Li Shidao

Li Shidao (Chinese: 李師道; died March 8, 819[1][2]) was a Chinese military general and politician of the medieval Chinese Tang dynasty, who, as the successor to his brother Li Shigu, ruled Pinglu Circuit (平盧, headquartered in modern Tai'an, Shandong) in a de facto independent manner from the imperial government. In 818, after he reneged on an offer to submit three of Pinglu's 12 prefectures to imperial control, Emperor Xianzong declared a campaign against him. In 819, his officer Liu Wu turned against him and killed him, submitting to imperial authority.


It is not known when Li Shidao was born. His father was Li Na, who was military governor (Jiedushi) of Pinglu Circuit from 784 to 792 and who had inherited the circuit from Li Shidao's grandfather Li Zhengji. His mother was a daughter of Li Zhengji's ally Li Baochen, who had ruled Chengde Circuit (成德, headquartered in modern Shijiazhuang, Hebei). He had one older half-brother, Li Shigu, who inherited the circuit after Li Na's death in 792.[3]

It was said that during Li Shigu's rule, Li Shidao was sent out of the headquarters to govern locales, and at times he was impoverished — because Li Shigu wanted him to get experience on how life was so that he would be trained. Li Shigu later made him the prefect of Mi Prefecture. It was said that he liked painting and playing the bili.[4]

As of 806, Li Shigu was ill, and he asked his staff members Gao Mu (高沐) and Li Gongdu (李公度) whom they planned to support as leader if he died — and when Gao and Li Gongdu did not answer quickly, Li Shigu guessed that they planned to support LI Shidao. Li Shigu tried to dissuade them — stating that while he loved Li Shidao as his brother, Li Shidao was not capable and spent his time on painting and playing bili — but did not give them any other person that he approved of. When Li Shigu died thereafter, Gao and Li Gongdu welcomed Li Shidao back to Pinglu's capital Yun Prefecture (鄆州) and supported him to succeed Li Shigu.[4]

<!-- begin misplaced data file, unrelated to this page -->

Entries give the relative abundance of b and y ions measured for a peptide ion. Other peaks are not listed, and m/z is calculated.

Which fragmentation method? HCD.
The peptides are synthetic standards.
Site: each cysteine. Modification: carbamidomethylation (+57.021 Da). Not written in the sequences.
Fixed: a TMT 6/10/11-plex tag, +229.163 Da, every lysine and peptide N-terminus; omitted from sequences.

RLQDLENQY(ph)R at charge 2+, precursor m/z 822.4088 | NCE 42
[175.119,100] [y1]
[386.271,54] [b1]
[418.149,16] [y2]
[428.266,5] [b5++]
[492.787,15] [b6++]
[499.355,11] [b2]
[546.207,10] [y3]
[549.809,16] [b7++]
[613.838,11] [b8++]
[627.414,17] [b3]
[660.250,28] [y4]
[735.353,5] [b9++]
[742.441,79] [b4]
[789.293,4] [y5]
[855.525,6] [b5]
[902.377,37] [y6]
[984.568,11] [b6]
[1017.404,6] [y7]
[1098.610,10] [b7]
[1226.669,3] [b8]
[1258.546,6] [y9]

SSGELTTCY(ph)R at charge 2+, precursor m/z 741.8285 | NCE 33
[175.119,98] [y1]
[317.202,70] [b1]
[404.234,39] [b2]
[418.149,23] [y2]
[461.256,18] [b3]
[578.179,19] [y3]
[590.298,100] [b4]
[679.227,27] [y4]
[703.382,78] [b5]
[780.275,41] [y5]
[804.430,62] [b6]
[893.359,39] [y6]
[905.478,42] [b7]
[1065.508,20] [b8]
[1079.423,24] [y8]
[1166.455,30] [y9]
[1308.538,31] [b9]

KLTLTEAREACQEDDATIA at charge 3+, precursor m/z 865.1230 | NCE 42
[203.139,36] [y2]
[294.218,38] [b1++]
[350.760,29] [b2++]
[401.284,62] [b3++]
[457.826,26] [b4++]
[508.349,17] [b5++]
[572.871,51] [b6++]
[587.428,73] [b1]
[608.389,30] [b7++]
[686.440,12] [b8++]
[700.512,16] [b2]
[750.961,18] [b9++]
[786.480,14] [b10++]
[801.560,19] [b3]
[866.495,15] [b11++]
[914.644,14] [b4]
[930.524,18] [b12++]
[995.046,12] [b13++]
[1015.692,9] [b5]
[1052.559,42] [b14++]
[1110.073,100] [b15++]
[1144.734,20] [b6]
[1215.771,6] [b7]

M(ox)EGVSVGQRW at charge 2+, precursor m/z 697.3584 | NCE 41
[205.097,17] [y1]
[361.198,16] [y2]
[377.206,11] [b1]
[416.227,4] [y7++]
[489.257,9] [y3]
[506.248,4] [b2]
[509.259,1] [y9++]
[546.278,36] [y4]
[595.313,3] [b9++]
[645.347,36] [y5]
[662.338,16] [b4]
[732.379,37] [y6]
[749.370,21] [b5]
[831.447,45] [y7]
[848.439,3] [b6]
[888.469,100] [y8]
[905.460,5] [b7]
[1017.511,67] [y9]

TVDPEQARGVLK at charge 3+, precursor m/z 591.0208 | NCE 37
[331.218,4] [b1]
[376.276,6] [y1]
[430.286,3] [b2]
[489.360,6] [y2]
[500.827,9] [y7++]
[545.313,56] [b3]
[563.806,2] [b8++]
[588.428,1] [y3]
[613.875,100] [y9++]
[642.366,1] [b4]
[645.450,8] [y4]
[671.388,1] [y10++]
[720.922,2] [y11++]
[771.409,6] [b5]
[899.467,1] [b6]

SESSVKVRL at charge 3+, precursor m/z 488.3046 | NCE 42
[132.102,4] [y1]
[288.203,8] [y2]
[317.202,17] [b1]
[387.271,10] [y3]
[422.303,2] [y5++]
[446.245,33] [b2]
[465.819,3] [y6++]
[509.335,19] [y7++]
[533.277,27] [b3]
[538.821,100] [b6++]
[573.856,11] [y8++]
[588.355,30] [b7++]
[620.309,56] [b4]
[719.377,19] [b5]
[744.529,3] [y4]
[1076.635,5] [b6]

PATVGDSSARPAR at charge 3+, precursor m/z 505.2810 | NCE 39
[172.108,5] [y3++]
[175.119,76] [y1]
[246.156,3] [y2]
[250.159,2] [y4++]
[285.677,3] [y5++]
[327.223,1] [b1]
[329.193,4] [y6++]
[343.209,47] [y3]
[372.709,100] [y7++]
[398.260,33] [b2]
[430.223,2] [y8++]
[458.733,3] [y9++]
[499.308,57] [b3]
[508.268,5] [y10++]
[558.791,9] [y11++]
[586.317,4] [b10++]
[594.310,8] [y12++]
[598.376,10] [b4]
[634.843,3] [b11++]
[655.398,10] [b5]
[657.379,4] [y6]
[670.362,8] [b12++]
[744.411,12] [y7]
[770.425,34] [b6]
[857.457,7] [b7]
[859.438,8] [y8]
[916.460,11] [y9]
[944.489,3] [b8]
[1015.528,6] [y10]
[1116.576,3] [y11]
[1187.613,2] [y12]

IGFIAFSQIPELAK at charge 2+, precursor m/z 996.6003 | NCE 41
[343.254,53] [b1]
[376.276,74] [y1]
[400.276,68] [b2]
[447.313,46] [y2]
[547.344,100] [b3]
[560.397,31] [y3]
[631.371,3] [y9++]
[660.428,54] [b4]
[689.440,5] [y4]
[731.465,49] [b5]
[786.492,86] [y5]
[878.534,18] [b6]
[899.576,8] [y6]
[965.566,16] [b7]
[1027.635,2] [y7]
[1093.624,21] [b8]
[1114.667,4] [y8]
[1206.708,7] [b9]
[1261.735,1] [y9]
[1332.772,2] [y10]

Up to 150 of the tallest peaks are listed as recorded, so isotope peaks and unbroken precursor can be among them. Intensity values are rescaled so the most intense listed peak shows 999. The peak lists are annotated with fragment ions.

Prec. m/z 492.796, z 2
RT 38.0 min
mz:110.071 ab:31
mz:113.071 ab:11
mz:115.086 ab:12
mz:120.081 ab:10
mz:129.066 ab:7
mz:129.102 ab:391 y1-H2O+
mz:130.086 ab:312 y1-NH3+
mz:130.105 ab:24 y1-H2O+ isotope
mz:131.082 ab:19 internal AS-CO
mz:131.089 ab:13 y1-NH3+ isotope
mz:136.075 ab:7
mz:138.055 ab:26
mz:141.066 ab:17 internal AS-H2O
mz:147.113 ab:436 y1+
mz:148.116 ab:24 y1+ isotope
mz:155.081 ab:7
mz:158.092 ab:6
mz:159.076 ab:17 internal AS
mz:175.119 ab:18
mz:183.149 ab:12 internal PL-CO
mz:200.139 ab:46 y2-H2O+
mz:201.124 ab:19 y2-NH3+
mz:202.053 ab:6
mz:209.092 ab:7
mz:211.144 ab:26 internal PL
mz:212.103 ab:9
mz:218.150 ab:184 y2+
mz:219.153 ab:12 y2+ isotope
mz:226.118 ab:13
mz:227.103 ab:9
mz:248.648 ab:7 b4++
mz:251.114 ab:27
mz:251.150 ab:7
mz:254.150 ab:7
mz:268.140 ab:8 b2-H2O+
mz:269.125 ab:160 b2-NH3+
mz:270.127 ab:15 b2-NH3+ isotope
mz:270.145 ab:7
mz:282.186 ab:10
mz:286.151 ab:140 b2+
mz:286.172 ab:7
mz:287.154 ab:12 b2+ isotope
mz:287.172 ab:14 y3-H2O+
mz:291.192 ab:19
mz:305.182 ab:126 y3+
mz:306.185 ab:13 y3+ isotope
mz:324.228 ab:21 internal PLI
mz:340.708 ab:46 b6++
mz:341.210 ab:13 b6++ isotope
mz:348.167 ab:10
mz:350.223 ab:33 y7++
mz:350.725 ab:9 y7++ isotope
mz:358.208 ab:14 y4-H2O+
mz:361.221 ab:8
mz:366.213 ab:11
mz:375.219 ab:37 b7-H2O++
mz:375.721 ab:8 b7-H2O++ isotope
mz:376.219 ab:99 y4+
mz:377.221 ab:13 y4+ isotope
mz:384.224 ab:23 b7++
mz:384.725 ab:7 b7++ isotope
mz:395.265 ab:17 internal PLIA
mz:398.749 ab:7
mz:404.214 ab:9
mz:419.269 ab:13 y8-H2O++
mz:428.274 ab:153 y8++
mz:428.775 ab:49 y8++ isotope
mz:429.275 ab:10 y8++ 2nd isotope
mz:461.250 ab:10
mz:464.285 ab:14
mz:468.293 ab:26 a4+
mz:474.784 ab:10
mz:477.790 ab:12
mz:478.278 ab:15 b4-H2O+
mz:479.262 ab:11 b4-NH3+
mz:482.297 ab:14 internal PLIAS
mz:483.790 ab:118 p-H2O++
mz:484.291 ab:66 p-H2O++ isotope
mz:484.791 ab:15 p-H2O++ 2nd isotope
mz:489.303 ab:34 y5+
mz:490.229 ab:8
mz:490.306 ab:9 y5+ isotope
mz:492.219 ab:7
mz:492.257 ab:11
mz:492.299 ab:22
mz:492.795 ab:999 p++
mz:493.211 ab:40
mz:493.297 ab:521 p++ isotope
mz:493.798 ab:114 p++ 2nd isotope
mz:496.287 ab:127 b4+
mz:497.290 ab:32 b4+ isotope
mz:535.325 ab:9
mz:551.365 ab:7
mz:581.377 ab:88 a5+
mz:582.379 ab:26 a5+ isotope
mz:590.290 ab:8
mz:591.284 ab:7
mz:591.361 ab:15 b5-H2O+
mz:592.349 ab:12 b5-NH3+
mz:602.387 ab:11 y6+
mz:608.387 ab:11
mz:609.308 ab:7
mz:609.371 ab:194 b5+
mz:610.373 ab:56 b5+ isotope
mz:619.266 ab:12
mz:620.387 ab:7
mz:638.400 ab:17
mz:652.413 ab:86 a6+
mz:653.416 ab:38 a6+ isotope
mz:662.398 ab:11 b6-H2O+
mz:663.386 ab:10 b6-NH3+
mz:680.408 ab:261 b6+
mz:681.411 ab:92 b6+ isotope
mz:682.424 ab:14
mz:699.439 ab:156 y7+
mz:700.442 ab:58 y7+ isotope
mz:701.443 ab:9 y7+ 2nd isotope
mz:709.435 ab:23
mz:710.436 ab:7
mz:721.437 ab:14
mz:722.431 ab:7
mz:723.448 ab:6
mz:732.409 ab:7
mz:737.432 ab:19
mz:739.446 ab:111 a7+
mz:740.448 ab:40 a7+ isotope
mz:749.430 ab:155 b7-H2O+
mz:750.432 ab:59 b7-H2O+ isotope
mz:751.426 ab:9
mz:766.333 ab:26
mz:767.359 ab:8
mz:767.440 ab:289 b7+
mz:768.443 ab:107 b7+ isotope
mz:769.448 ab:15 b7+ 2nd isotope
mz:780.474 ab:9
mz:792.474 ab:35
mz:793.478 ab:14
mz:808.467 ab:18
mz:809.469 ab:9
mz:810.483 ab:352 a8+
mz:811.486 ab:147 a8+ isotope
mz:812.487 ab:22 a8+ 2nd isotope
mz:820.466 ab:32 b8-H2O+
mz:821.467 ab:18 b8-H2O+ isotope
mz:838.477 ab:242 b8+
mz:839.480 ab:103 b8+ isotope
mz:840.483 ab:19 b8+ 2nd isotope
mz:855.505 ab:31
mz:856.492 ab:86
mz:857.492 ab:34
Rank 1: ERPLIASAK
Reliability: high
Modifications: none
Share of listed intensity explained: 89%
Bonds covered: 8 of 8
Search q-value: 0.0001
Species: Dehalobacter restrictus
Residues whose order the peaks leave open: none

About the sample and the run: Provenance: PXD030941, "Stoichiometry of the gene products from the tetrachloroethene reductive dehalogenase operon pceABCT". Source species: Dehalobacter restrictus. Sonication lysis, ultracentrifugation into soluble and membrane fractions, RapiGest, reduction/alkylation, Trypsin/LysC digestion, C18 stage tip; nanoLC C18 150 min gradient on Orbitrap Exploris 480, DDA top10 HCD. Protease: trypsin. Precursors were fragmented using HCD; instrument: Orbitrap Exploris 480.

Initial semi-submission to the imperial governmentEdit

After Li Shidao took over control of the circuit, for some time, Emperor Xianzong did not issue any approvals of his takeover. When Li Shidao consulted his staff members, some suggested pillaging the nearby circuits to create pressure on the imperial government. Gao Mu earnestly opposed this, and instead proposed that Li Shidao try to receive the emperor's favor by submitting the tax revenues that Li Shigu had withheld to the imperial government, giving the imperial government the authority to commission his subordinates, and joining the imperial salt monopoly system and submitting the funds to the imperial government. Meanwhile, the chancellor Du Huangchang advocated trying to strip Li Shidao of some territory, but as Emperor Xianzong was waging a campaign against another warlord, Liu Pi, at the time, he did not want to create another battlefront.[4] He thus made his son Li Shen (李審) the Prince of Jian the titular military governor but commissioned Li Shidao the acting military governor[3] and, later in the year, made Li Shidao military governor officially.[4]